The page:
Exploding the migration myths: Analysis and recommendations for the European Union, the UK and Albania

Author: Dalipaj, M; King, R; Mai, N

Author Organisation: N/A

Date: 2003



The publication examines the causes and consequences of migration through a focus on Albanian migrants, with a view to de-mythologising contemporary migration issues and providing a framework for more effective policy debate and responses. It is designed to be a resource for policy makers, researchers, and general readers with an interest in migration issues.


Field research was conducted through interviews with 26 Albanians living and working in Southeast England, and 46 interviews with households in various parts of Albania. The general discussion on migration and ideas for a policy framework was written by experts in the field.

Key findings

Hearing the voices of Albanian migrants themselves and the perspectives of their home communities enabled particular findings to emerge that are often lacking in the migration debate and its public representation.

These include the following:

  • Many interviewees commented on the open-minded acceptance towards them in British society compared to other countries, although a few had encountered racism in the UK too
  • Albanians working in the UK often support families back home by sending remittances, which are vital to the survival of those who remain, often in severely depopulated rural areas. They are used primarily for daily essentials such as food and clothing, then to improve living conditions and housing facilities. They are rarely invested in business ventures
  • Few migrants want to return to Albania for good, owing to the country's poor economic and social conditions - poverty is the main push factor leading to emigration, along with political instability and inter-family conflicts in some cases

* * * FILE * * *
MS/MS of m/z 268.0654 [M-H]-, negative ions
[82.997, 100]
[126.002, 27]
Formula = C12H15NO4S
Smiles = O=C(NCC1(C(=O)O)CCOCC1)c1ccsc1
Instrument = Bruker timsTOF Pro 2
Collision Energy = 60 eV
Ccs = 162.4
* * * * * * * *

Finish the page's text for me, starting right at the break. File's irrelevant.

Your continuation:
Other findings include:

  • the proper management of migration can entail benefits for the host country, in supplying certain types of high-demand labour; for migrants and their families through improved incomes and livelihoods; and for the country of origin through the flow of incoming financial and, potentially, human capital
  • these benefits are hindered by rigid EU and UK policies towards immigration, popular myths surrounding the nature of migration and certain migrant groups, and infrastructural and economic obstacles to injecting acquired capital to the development of the home country


There are two sets of recommendations, geared towards the ultimate aim of revised EU and UK government migration policies in order to maximise benefits for both host and home countries, and the migrants themselves.

For Albania these recommendations are:

  • networks and debate forums should be established between the EU, UK and Albanian governments and migrant workers, so that their voices count in the development of migration policy
  • the European Commission should amend its country strategy for Albania for 2002 - 2006 in accordance with Albania's development needs
  • the EU should support the Albanian government in developing programmes to aid vulnerable communities in accessing credit and starting new businesses
  • international aid should be directed towards impoverished communities in northern Albania

The UK government should:

  • pursue a policy of managed economic migration for low-skilled workers
  • implement entry criteria flexible enough for migrants to adjust to the UK's labour market and social conditions
  • provide low-skilled migrant workers with the opportunity to settle in the UK and integrate into UK life, in accordance with other UK managed migration schemes
  • establish a comprehensive support and education system for migrants on arrival in the UK
  • address the problem of irregular workers without legal status currently in the UK by giving them permission to work for one year
  • in combating the informal economy, focus on exploitative employers rather than migrant workers themselves
  • ratify the UN Convention on the Rights of Migrant Workers and their Families
  • set a leading example in altering the representation of migration issues in public debate


Title Information:


Web Link: http://publications.oxfam.org.uk/oxfam/display.asp?K=9780855985240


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